This is interesting-- will this result in savings/benefits for the customers who pay the rates in the long term as well? 

Jim Stack's picture
Jim Stack on Mar 30, 2022

Tony, That sounds like extra billing that many customers won't be happy to pay each month. Maybe a fee like that once a year might be acceptable if it's $100 or less a month. 

    Also for customers who have solar and make 100 kWh a month extra they would pay us an extra $80 to $100 a month right? 

 

Rafael Herzberg's picture
Rafael Herzberg on Apr 4, 2022

In addition to the proposed enhancements I would strongly suggest an evolution of the rate structure. Basically to better reflect the CAPEX costs that are incurred specially when there are expansions

For a century most of the rates are variable (per kWh). This is so for the residential sector (100% variable) and for larger energy users (commercial, industrial and institutional) it is about 80% variable (20% being the demand charges).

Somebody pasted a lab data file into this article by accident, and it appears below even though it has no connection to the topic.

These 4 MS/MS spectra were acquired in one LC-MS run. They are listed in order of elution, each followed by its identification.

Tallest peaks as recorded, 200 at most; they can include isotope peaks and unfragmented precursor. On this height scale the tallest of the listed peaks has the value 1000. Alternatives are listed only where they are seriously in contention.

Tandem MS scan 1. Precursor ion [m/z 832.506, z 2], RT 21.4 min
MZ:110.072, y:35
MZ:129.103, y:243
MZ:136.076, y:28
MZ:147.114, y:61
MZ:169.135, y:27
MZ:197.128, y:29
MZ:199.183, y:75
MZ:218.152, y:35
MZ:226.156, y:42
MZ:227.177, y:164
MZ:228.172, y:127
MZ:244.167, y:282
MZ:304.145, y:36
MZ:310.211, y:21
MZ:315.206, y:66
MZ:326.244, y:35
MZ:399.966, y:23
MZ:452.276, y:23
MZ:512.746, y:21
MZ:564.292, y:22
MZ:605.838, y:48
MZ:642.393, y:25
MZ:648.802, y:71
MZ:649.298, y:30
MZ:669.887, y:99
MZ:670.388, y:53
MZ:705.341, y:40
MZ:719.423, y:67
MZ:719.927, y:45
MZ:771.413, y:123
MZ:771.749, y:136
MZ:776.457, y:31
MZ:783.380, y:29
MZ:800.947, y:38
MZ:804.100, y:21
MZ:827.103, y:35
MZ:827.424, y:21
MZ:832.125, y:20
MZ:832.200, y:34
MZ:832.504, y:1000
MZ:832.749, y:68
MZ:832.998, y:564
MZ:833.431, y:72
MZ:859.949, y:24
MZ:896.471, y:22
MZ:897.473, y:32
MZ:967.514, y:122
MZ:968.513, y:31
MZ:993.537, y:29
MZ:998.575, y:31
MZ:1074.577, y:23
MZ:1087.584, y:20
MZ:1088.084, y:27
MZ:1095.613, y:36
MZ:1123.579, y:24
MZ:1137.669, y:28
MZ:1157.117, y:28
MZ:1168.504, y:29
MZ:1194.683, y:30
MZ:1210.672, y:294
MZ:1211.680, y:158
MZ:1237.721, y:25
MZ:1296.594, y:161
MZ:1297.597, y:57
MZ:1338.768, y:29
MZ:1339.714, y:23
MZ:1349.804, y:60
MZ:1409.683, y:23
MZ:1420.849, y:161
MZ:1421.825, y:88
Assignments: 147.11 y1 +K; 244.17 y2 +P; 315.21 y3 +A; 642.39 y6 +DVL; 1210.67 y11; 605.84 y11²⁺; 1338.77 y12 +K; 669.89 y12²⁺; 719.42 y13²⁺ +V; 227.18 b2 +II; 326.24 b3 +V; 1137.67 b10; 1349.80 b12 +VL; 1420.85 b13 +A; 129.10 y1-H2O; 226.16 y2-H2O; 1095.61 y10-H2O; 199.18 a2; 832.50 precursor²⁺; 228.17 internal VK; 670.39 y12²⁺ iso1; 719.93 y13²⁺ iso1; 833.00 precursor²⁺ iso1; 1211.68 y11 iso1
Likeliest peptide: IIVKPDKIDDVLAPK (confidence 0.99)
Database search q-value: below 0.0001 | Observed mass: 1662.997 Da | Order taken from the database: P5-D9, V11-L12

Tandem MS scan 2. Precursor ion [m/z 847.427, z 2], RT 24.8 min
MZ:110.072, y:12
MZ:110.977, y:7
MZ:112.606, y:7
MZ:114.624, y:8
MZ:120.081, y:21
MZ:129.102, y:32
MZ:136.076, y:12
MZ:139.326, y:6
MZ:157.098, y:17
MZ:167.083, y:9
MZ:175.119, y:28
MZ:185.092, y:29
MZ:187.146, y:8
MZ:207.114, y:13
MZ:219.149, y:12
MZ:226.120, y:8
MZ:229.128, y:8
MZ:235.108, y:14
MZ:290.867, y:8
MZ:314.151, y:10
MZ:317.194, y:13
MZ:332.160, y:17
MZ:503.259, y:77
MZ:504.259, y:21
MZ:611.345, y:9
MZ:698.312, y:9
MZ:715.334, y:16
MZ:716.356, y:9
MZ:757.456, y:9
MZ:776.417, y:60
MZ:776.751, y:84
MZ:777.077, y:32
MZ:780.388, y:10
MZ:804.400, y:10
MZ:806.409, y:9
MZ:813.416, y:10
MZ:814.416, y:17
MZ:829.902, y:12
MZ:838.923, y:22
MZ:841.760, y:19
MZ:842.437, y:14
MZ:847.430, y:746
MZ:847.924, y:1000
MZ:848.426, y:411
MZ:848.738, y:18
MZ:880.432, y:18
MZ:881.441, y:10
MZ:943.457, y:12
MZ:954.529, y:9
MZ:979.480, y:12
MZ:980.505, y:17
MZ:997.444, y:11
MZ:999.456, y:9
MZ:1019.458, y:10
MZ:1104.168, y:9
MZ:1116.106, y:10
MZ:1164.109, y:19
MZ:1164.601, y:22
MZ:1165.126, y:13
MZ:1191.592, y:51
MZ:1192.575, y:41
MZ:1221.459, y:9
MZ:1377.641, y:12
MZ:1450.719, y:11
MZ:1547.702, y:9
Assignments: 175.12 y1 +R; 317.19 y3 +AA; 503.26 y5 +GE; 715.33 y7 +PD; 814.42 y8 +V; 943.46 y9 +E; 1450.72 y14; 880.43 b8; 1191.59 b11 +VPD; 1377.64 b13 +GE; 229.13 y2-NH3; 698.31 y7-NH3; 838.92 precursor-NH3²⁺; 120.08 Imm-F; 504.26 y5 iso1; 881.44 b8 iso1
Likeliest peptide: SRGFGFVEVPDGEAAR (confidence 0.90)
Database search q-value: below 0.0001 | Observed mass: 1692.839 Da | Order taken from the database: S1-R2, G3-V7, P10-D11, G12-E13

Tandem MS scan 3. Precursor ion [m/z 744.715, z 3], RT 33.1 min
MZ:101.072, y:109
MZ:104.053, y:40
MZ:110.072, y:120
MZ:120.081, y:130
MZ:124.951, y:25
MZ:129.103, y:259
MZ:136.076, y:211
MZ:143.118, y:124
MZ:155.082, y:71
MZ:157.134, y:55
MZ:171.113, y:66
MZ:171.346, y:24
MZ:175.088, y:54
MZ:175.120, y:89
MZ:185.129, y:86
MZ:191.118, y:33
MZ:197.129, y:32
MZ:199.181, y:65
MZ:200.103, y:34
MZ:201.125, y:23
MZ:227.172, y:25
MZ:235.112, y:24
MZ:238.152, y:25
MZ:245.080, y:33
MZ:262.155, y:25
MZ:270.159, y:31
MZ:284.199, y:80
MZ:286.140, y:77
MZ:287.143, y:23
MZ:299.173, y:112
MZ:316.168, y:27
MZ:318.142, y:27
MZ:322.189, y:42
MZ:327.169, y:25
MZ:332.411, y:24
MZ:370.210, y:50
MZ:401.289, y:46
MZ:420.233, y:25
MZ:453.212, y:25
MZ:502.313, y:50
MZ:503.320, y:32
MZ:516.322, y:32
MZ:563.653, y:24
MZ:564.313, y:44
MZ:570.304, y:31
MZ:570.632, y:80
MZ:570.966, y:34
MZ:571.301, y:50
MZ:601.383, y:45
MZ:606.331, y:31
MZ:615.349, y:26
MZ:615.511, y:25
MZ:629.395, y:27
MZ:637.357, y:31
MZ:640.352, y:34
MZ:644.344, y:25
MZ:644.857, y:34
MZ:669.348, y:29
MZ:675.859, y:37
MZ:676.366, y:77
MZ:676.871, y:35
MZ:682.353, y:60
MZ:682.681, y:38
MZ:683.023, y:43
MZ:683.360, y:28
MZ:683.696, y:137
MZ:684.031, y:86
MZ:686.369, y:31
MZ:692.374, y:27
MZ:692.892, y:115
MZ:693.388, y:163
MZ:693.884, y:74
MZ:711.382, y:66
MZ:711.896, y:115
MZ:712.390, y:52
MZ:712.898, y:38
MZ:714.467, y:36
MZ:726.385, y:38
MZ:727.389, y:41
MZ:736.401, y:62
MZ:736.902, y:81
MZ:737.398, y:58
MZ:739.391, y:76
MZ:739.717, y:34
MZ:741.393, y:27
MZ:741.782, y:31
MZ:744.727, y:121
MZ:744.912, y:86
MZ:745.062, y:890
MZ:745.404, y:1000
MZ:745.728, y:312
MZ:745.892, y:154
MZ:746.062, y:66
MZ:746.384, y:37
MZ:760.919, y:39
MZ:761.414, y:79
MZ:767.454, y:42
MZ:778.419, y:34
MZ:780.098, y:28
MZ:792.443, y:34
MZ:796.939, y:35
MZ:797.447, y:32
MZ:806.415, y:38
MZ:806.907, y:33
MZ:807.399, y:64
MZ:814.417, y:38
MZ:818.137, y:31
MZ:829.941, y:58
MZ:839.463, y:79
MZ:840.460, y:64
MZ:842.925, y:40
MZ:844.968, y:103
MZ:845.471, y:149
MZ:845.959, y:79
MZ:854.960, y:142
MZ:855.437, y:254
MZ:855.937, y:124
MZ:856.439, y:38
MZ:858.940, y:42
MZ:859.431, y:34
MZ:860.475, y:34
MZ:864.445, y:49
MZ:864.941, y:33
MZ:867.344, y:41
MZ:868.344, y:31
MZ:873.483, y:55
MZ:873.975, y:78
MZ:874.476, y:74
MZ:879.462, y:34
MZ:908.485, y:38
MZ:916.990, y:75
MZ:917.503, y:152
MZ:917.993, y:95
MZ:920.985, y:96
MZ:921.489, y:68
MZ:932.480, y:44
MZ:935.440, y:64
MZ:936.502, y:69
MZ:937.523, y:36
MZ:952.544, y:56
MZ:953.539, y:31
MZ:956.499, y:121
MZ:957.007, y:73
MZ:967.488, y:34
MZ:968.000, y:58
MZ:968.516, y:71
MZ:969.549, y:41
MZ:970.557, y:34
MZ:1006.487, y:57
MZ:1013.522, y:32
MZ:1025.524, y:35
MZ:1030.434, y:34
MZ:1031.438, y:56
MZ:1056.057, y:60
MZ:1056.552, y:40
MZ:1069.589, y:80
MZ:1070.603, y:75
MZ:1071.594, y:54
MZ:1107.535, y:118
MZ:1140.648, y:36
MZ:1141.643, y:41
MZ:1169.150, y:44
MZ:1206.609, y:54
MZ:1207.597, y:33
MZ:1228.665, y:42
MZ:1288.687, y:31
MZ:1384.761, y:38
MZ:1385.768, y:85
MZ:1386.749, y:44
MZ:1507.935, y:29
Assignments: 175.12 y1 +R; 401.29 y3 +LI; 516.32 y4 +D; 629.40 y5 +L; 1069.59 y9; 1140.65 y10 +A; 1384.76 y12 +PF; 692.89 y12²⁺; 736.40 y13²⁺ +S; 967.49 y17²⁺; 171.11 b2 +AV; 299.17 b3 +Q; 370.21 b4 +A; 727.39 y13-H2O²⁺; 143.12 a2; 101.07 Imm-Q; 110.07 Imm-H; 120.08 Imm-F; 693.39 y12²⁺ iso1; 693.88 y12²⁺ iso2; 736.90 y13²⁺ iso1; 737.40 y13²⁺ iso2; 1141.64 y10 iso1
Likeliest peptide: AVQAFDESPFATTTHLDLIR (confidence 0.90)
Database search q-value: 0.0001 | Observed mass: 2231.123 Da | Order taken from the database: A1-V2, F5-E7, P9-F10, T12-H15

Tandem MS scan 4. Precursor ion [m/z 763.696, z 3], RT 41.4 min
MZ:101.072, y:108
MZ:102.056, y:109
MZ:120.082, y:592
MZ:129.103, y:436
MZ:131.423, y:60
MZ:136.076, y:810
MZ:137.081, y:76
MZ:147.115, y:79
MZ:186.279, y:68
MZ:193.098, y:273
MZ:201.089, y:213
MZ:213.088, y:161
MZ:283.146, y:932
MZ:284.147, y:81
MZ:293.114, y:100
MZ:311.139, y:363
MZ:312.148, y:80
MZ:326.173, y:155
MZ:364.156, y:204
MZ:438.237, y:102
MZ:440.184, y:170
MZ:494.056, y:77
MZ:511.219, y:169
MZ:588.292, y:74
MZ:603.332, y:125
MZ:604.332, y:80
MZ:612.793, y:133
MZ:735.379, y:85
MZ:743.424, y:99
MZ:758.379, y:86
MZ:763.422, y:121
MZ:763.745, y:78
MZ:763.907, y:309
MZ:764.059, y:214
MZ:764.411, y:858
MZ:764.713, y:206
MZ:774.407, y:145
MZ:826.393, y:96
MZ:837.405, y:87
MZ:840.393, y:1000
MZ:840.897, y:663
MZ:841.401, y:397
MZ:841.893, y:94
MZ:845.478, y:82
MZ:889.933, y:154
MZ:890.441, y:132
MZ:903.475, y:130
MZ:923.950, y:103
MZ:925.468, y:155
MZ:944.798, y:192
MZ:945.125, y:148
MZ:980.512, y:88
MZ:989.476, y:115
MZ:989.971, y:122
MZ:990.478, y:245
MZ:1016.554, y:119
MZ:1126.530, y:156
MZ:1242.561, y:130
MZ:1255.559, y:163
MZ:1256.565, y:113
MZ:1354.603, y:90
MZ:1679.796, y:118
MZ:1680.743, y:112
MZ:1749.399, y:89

But... in real life, costs are actually fixed in terms of USD/installed kW. And becoming more so as renewable plays a more significant role. 

My suggestion is designing a basically fixed fee per kW. This would signal in the right direction. Energy efficiency, higher load factor energy usage, cost arbitration among a list of energy sources would be very carefully considered because it would make a huge difference.

Lets take a real life example of two right next door neighbors that consume the same amount of kWh/month and of course pay the same monthly power bill to their local utility company. But.... one has installed instant water heaters and the other uses a centralized tank. From an energy consumption prospective both end up using the same amount of energy to heat water BUT.. one uses the triple in kW demand.. This higher demand energy users requests a higher capacity from the grid and accordingly investments (grid infrastructure). BUT, again, the ongoing rate system does not recognize that.

The is a huge opportunity there to be discovered! 

Tony Sleva's picture
Thank Tony for the Post!